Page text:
First install apache, make it start at boot time and then enable the necessary additional modules.

sudo zypper in apache2
sudo systemctl enable apache2
sudo a2enmod proxy
sudo a2enmod proxy_http

Then make it listen also on port 443. To do so, just add SSL to the Apache server flags and restart the server.

sudo vi /etc/sysconfig/apache2


sudo systemctl restart apache2
You can check whether Apache is listening on port 443 with
netstat -ln | grep -E ':80|443'

You should get this result:

tcp6       0      0 :::80                   :::*                    LISTEN     
tcp6       0      0 :::443                  :::*                    LISTEN

Webmin In A Virtual Host Via A Proxy

The virtual host configuration should look more or less like this:

<VirtualHost *:80>
        ServerAlias webmin.localdomain
	Redirect permanent / 

<VirtualHost *:443>

        ServerAlias webmin.localdomain
        #   SSL Engine Switch:
        #   Enable/Disable SSL for this virtual host.
        SSLEngine on

        #   You can use per vhost certificates if SNI is supported.
        SSLCertificateFile /etc/webmin/miniserv.pem
        SSLCertificateKeyFile /etc/webmin/miniserv.pem

        <Proxy *>
                Require all granted
                #   For apache version 2.2 comment out the line above
                #   and uncomment the two lines below
                #Order deny,allow
                #Allow from all

        SSLProxyEngine On
        SSLProxyVerify none
        #   Should you have issues with the certificate Common Name and Name checks,
        #   because webmin server uses different values than those of your webserver,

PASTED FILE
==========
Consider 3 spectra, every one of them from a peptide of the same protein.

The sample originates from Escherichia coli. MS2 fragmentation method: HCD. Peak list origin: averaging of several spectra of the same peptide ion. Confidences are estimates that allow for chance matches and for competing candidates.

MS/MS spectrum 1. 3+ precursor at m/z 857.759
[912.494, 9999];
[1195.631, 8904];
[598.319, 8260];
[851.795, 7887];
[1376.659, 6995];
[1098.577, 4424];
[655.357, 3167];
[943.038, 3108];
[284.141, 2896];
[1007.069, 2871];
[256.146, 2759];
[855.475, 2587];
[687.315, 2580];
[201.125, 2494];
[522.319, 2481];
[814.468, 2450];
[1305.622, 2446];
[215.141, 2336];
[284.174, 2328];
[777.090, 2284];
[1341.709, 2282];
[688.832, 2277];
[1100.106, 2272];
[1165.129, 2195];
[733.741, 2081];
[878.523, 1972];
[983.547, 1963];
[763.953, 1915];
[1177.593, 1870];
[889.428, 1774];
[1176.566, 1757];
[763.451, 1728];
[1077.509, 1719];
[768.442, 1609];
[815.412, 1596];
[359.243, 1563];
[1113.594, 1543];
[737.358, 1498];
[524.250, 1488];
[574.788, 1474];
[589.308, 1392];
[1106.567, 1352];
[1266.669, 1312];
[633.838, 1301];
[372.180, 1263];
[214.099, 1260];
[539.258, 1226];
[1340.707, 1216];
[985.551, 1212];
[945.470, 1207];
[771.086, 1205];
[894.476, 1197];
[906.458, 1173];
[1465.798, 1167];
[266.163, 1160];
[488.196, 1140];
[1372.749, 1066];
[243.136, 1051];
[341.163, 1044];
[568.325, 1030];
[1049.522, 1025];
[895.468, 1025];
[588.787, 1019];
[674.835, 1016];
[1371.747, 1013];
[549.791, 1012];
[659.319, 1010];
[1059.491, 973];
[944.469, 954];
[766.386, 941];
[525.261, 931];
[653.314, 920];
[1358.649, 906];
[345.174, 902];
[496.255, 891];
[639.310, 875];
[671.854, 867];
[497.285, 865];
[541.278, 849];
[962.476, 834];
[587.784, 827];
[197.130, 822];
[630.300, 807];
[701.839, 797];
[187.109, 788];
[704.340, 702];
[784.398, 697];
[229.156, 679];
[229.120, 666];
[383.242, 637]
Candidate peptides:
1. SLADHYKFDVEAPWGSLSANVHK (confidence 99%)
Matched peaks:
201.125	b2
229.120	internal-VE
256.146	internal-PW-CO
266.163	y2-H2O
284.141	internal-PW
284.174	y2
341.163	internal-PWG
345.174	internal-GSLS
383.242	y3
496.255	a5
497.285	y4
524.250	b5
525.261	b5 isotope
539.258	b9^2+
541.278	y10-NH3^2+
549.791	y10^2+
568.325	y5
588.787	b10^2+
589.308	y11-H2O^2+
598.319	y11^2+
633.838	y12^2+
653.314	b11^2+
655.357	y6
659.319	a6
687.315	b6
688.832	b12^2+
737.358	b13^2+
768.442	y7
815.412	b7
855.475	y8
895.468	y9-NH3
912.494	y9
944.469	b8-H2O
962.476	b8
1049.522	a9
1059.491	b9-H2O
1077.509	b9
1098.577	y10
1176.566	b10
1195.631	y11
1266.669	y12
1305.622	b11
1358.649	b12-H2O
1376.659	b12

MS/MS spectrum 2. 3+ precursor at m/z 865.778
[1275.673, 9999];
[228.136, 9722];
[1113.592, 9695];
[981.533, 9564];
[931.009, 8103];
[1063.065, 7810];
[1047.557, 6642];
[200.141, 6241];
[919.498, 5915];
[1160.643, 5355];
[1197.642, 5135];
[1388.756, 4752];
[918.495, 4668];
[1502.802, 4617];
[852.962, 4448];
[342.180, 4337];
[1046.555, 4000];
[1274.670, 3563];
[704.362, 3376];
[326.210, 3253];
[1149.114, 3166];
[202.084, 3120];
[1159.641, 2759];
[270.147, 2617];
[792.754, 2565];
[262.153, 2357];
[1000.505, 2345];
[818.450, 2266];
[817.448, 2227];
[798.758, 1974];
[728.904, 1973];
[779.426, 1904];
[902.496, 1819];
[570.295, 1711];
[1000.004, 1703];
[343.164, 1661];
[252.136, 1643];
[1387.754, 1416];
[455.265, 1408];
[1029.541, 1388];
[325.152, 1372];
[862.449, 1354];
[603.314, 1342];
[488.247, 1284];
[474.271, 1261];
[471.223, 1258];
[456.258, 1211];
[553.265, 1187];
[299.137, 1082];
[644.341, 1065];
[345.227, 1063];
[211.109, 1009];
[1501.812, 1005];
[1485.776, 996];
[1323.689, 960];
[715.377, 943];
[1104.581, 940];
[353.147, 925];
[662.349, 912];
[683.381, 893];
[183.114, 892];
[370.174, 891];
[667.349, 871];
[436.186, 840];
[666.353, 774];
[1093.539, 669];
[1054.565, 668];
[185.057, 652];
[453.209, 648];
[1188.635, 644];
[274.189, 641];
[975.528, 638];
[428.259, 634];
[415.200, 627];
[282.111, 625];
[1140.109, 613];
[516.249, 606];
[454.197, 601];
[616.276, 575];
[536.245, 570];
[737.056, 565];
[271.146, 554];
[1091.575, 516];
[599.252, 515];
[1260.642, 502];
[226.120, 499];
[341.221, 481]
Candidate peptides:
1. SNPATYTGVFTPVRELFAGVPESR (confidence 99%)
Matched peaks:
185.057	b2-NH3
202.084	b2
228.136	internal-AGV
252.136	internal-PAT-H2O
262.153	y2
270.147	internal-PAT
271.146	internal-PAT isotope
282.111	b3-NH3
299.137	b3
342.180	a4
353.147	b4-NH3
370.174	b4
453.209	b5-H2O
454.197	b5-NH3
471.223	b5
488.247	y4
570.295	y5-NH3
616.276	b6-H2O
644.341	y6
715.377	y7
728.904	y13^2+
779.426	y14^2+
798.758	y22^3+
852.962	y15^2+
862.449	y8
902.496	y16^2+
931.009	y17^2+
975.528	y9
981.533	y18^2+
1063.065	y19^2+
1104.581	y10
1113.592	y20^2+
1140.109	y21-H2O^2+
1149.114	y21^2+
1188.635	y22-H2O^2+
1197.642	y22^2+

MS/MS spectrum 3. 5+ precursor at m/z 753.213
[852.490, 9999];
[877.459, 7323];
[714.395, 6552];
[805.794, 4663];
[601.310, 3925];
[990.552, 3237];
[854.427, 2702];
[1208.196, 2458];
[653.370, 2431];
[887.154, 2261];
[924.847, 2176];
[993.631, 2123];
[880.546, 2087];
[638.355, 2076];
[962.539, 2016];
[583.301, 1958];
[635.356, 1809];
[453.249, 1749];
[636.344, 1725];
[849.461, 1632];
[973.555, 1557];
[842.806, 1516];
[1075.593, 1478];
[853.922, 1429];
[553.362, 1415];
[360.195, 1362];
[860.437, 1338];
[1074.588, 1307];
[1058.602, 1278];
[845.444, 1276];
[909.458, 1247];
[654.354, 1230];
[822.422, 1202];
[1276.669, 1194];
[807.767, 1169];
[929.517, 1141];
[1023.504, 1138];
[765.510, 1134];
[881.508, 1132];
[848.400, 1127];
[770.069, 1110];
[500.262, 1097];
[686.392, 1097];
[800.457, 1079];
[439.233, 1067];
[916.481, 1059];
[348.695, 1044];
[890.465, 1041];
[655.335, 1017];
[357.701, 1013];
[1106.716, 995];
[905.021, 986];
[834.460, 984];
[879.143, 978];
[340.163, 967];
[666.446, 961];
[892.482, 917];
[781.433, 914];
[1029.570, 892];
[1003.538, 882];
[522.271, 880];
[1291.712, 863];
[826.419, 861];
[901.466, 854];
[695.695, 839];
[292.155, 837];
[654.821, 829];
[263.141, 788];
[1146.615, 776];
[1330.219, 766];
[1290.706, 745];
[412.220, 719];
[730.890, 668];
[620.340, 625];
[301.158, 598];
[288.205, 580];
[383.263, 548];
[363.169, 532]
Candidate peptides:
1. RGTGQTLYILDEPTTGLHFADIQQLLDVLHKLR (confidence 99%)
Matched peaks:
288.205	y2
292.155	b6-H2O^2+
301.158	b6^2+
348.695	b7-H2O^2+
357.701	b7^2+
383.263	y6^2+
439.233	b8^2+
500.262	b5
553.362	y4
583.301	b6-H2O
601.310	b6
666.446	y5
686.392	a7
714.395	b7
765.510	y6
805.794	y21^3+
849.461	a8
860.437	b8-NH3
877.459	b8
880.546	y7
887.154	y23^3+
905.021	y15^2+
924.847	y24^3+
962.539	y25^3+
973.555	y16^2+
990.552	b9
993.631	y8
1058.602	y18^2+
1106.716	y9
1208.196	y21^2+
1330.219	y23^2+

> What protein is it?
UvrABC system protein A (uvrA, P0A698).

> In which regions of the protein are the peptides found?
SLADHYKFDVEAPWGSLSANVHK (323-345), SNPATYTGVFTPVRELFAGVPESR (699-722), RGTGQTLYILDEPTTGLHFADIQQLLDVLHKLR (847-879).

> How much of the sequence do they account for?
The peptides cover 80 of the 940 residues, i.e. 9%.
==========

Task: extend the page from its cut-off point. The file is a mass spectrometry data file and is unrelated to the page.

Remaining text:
#   you may decide to disable them (you may even decide to switch off the
        #   expiration check, in some cases)
        SSLProxyCheckPeerCN off
        SSLProxyCheckPeerName off
        #SSLProxyCheckPeerExpire off
        ProxyPass / https://localhost:10000/
        ProxyPassReverse / https://localhost:10000/

Last but not least, you should add your server name ( and server alias (webmin.localdomain) as trusted referrers by adding this line to /etc/webmin/config. webmin.localdomain

Webmin In A Sub-Directory Via A Proxy

Alternatively, if you prefer to access via a sub-directory of your host, just add to the host .conf file the same directives above with proper ServerName value (e.g. and modified ProxyPass directives as such:


ProxyPass /webmin https://localhost:10000/
ProxyPassReverse /webmin https://localhost:10000/
ProxyPass /webmin/ https://localhost:10000/
ProxyPassReverse /webmin/ https://localhost:10000/

To complete the configuration, you should modify /etc/webmin/config as follows:

Finally, add the line cookiepath=/webmin to /etc/webmin/miniserv.conf and restart webmin by running /etc/webmin/restart.

Setup Of An SFTP Server

The easiest way to setup an SFTP server is to make use of the option ChrootDirectory of sshd. To setup the chroot directory, you need to edit /etc/ssh/sshd_config and first of all make sure to use the internal SFTP server. Comment out any reference to /usr/lib/ssh/sftp-server.

# override default of no subsystems
#Subsystem  sftp    /usr/lib/ssh/sftp-server
Subsystem   sftp    internal-sftp

In order to limit sftp access to certain users, you could make use of a “Match rule block”. Any setting located after the match rule will apply only to that user/group (so make sure it is at the bottom of the configuration file). For instance, a match rule block could look like this: